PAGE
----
Over at The Plum Line, Greg Sargent has an important post about the way the debt ceiling fight could end without triggering a cash-crunch crisis for the federal government. Greg thinks is could be one of two possibilities.
First, the House GOP could agree to a version of the plan first proposed by Senate Minority Leader Mitch McConnell (R-KY) that helped solve the last debt ceiling fight in August 2011. That plan effectively transfers the ability to raise the government's borrowing to the president. Greg notes that this time the plan would be approved over the legislative equivalent of McConnell's dead body, that is, over a filibuster McConnell himself would lead. Greg also notes, however, that there may well be enough Senate Republicans willing to join the 55 Democrats to make this happen.
Second, Greg says that the same combination of Democrats and some Republicans in the House that voted for the fiscal cliff deal would likely approve the McConnell plan or a clean debt ceiling increase if the GOP leadership allowed the vote to take place.
The day after Election Day is never a good time to do substantive analysis. The win seems bigger to those who won and those who lost usually are more despondent than the situation warrants.
That's the situation this morning: Democrats are crowing about permanent new demographic shifts in the electorate while the GOP is doing the standard soul searching by those who didn't accomplish what they had hoped.
As far as the federal budget is concerned, this will all change tomorrow when the caffeine induced highs and lows of the election are replaced with the realization that some very big fiscal cliff deadlines are now just seven weeks away.
Here's the situation:
1. At some point very soon -- probably around noon today eastern time -- the mood will change as the House GOP realizes that it is the last bastion when it comes to taxes and spending.
The common wisdom is that the popular vote will be so close on Tuesday that no one who is elected will be able to claim a mandate to do anything.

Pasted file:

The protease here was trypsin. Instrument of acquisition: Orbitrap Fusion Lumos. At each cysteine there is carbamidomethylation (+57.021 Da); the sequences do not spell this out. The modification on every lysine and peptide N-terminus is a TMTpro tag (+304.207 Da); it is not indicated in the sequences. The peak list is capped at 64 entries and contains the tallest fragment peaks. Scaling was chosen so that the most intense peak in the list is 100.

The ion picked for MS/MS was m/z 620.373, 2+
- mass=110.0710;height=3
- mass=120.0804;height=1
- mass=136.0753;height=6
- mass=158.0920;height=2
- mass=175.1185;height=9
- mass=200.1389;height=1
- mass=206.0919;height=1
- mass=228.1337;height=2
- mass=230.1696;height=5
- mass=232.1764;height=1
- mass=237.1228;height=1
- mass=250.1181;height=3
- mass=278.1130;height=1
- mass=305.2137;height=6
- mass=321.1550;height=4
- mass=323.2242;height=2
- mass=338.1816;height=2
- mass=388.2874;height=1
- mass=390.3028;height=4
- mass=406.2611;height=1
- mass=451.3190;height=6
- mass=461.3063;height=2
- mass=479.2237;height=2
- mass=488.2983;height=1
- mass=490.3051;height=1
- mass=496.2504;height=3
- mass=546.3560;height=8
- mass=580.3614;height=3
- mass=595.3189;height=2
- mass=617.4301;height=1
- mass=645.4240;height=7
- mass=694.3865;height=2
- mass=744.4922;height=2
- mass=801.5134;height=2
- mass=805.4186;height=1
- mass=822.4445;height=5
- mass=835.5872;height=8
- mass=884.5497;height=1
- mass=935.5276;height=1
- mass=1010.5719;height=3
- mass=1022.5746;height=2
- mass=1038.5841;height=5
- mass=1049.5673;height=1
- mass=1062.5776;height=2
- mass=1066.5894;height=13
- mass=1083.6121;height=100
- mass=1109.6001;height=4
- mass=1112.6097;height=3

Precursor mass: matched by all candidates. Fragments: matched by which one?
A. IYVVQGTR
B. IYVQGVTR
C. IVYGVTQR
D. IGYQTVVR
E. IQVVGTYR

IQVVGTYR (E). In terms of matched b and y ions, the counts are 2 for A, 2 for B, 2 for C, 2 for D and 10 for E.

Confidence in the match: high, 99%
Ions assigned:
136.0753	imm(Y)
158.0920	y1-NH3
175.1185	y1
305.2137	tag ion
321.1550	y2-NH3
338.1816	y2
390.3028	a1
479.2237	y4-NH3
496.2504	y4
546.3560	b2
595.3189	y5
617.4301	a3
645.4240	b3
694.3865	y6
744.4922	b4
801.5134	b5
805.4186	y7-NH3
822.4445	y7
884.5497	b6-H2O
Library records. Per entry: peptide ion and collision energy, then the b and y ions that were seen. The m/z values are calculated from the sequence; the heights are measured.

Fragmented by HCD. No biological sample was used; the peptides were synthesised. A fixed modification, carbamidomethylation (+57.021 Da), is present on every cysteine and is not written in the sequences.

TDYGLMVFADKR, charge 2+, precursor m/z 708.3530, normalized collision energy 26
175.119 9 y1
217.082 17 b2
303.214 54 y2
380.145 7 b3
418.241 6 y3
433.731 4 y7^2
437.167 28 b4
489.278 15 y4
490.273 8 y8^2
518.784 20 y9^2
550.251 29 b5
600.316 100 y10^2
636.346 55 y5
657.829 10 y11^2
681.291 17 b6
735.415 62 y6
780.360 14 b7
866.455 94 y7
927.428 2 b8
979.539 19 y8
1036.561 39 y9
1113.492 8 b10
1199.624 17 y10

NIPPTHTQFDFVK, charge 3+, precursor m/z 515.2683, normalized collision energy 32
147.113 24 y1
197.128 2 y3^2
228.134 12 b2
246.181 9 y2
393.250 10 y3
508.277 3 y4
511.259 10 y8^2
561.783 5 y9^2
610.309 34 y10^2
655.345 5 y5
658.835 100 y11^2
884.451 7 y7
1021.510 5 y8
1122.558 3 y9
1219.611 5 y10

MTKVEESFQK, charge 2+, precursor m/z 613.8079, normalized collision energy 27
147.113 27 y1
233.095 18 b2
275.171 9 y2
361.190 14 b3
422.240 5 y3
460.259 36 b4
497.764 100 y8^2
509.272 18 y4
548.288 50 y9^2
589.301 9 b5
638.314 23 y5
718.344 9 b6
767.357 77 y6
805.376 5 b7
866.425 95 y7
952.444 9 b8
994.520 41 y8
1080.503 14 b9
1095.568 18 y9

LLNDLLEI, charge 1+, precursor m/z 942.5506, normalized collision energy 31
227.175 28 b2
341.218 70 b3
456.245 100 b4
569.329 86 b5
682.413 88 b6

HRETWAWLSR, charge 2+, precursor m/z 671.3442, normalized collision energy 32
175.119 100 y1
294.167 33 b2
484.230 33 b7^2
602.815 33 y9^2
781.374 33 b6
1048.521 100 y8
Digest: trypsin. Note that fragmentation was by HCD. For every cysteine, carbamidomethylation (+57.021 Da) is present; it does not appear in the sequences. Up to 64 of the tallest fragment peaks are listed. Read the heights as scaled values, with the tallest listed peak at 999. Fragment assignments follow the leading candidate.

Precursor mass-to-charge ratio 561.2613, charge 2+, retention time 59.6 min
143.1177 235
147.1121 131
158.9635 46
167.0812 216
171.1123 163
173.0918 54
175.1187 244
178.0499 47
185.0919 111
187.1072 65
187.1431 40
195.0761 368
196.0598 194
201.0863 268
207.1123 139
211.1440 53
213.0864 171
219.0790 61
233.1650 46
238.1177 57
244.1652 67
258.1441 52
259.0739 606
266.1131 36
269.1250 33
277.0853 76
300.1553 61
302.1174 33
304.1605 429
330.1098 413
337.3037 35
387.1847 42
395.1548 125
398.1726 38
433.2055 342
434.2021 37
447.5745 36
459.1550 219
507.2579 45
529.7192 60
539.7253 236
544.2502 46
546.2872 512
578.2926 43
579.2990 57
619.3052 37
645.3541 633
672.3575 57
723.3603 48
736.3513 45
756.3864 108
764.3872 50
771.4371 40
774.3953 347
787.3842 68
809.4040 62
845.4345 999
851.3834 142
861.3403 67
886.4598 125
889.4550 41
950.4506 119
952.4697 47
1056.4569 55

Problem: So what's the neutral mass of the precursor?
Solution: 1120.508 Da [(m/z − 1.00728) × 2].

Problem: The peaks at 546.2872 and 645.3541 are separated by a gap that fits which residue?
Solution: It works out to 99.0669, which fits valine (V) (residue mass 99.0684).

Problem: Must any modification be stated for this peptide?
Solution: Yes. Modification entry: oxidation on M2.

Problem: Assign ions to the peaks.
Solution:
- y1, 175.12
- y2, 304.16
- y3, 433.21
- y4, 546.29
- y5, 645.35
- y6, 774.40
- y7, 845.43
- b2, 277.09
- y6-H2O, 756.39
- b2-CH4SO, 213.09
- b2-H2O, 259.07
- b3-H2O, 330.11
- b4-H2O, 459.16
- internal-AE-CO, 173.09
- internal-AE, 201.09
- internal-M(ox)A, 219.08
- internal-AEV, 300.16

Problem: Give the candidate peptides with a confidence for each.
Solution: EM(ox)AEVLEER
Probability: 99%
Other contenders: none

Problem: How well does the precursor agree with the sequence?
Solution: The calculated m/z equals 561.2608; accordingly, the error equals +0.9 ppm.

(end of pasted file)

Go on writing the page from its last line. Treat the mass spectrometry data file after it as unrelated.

It may, in fact, be the truth: The U.S. is so split on anything having to do with the budget and that split may be so obvious in the election results that that no one in the White House, House or Senate should see any message in the voting about how things should change on the budget.
But "truth" will not be the most relevant factor. In fact, the close election results and what now appears to be a White House and Congress in 2013-2014 that will look remarkably similar to the ones that existed in 2011-2012 will be taken as an indication that no one should do anything different from what they've been doing the past two years.
In other words, obstruction and unwillingness to compromise will continue to be the orders of the day.
The mainstream media and blogosphere lit up like Christmas trees yesterday when 80 CEOs came together to call on Congress and the president to agree on a comprehensive deficit reduction plan that includes revenue increases and spending cuts. Here's David Wessel's story from the Wall Street Journal.
(Note: I'm linking to the story on the Fix The Debt website only because you need a subscription to the WSJ to see Wessel's story there. This definitely is not an endorsement of Fix The Debt.)
As I told Janet Novak of Forbes yesterday, while it's great to see the CEOs engaged on the issue there's much, much less here than meets the eye.
The ultimate value in the CEO statement is that it lends credence and provides some political cover for members of Congress who vote for a deficit reduction plan that includes tax increases and Medicare and Medicaid cuts.
My latest podcast -- the third in my new weekly series -- is the stage and screen version of my latest reading of the fiscal cliff tea leaves.